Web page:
Revived bid to ban trophy hunting imports moves closer to becoming law

A proposed ban on trophy hunting imports has moved closer to becoming law, amid claims the reform risks being “racist” and a “step towards neo-colonialism”.

MPs voted 49 to zero, majority 49, to approve the revived Hunting Trophies (Import Prohibition) Bill at second reading on Friday.

The Bill, sponsored by Labour former minister John Spellar and supported by the Government, would ban the import of hunting trophies from species of conservation concern into Great Britain.

A similar Bill was blocked by a group of peers in the last parliamentary session, despite clearing the Commons.

Mr Spellar (Warley) said there is an “overwhelming majority” of MPs and members of the public in favour of prohibiting the import of bodies of animals killed for sport.

He told the Commons: “This is an issue that runs across parties, across classes, across regions.

“This is a universal view across the country that they want this country to have no part in this vile trade.”

A House of Lords briefing paper last year stated 190 hunting trophies from Convention on International Trade in Endangered Species of Wild Flora and Fauna (Cites) listed species were imported into the UK in 2020.

Conservative MP Henry Smith (Crawley), who sponsored the previous Bill blocked by the Lords, said of trophy hunting: “It is not a natural practice of people in southern Africa, this is a neo-colonial import that was brought to that continent during the time of colonialisation and is not something that is native.”

Mr Smith added: “It’s not unique to Africa. There have been some claims that somehow this is some racist legislation, this is telling countries around the world how to act and how to conduct their own hunting policy.

“Let’s just remind ourselves that this is a piece of import legislation. This legislation is saying we in this country by a clear majority choose not to want to allow the importation of body parts of endangered species slaughtered and killed by hunters into Great Britain; that is the territorial extent of this Bill, that is what it is designed to do.”

He said people should consider what African representatives have said about the proposals, telling the Commons: “I don’t believe anybody in this House intends to be racist but this Bill crosses the line.

“The Namibian environment minister Pohamba Shifeta has written to our Environment Secretary denouncing the Bill as a regressive step towards neo-colonialism, ‘Your Bill implies that your judgments supersede our insights and expertise’.”

Labour MP Peter Dowd (Bootle), intervening, said: “I’m not telling them or demanding how they manage their wildlife. What I’m saying, and I think many Members of this House are saying, is we don’t want those disgusting trophies in this country. Simple.”

Sir Bill replied: “The African countries find it appalling that British politicians show no concern for African lives threatened by these animals, they are furious with the virtue-signalling proposals which lack scientific credibility and again and again and again they return with the facts and they’re completely ignored by honourable members in this debate.”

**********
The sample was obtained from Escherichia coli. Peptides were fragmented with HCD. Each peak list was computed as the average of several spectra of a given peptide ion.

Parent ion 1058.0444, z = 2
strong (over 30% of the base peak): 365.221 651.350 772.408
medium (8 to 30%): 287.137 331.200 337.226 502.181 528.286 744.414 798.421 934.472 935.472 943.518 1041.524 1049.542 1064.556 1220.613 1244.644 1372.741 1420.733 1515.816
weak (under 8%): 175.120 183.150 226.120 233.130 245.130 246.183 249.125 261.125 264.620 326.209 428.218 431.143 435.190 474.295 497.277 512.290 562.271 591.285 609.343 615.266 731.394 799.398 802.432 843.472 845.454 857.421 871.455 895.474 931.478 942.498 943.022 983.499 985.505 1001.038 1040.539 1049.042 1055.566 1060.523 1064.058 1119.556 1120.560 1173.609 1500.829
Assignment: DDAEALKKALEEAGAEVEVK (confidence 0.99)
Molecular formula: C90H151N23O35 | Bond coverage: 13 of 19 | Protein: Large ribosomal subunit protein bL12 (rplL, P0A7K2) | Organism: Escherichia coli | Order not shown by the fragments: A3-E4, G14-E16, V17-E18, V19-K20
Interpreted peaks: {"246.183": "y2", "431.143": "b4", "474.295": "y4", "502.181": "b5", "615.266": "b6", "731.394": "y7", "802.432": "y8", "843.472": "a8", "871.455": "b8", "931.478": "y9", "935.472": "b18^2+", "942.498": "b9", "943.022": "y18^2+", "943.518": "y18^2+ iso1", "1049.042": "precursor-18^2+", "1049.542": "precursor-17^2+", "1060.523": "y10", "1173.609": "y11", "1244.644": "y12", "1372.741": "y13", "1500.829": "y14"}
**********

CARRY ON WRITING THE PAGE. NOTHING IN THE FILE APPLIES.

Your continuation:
“Any hunting trophy obtained under licence in a country that is on the list would be exempt from the ban.”

Labour MP Clive Efford (Eltham) said the Bill does not just relate to African countries, saying: “I’ve not heard anyone say we’re being racist to Canadians by not wanting polar bears to be imported.”

Conservative former minister Tim Loughton joked he wanted to make a practical offer to peers who are minded to try and “sabotage” it again.

He said: “I speak as chairman of the all-party parliamentary group for photography. We will have a special category in the exhibition this year for wildlife photos so they can show how brave and manly they are by getting up close with cameras rather than guns.”

Environment minister Rebecca Pow said the Government will support the Bill to ensure trophy hunters from the UK “are not putting additional pressure on already threatened species”.

She said: “That is what should concentrate our minds and that is why I am pleased to confirm the Government will be supporting this Bill, and in doing so we will signal our continued determination to fulfil our manifesto commitment in this regard.”

The Bill will undergo further scrutiny at a later date and faces a race against time to clear all the necessary parliamentary stages before the next general election.

Claire Bass, senior director of campaigns and public affairs at Humane Society International/UK, said: “We are a step closer to stopping British trophy hunters shipping body parts of endangered animals back to the UK as sick souvenirs.”

Professor Amy Dickman, director of the Wildlife Conservation Research Unit at Oxford University, said the parliamentary debate was “riddled with misinformation”.

She added: MPs pushing for a blanket import ban demonstrated that they were willing to ignore scientific evidence, major risks to conservation and animal welfare, and the rights and livelihoods of affected people.”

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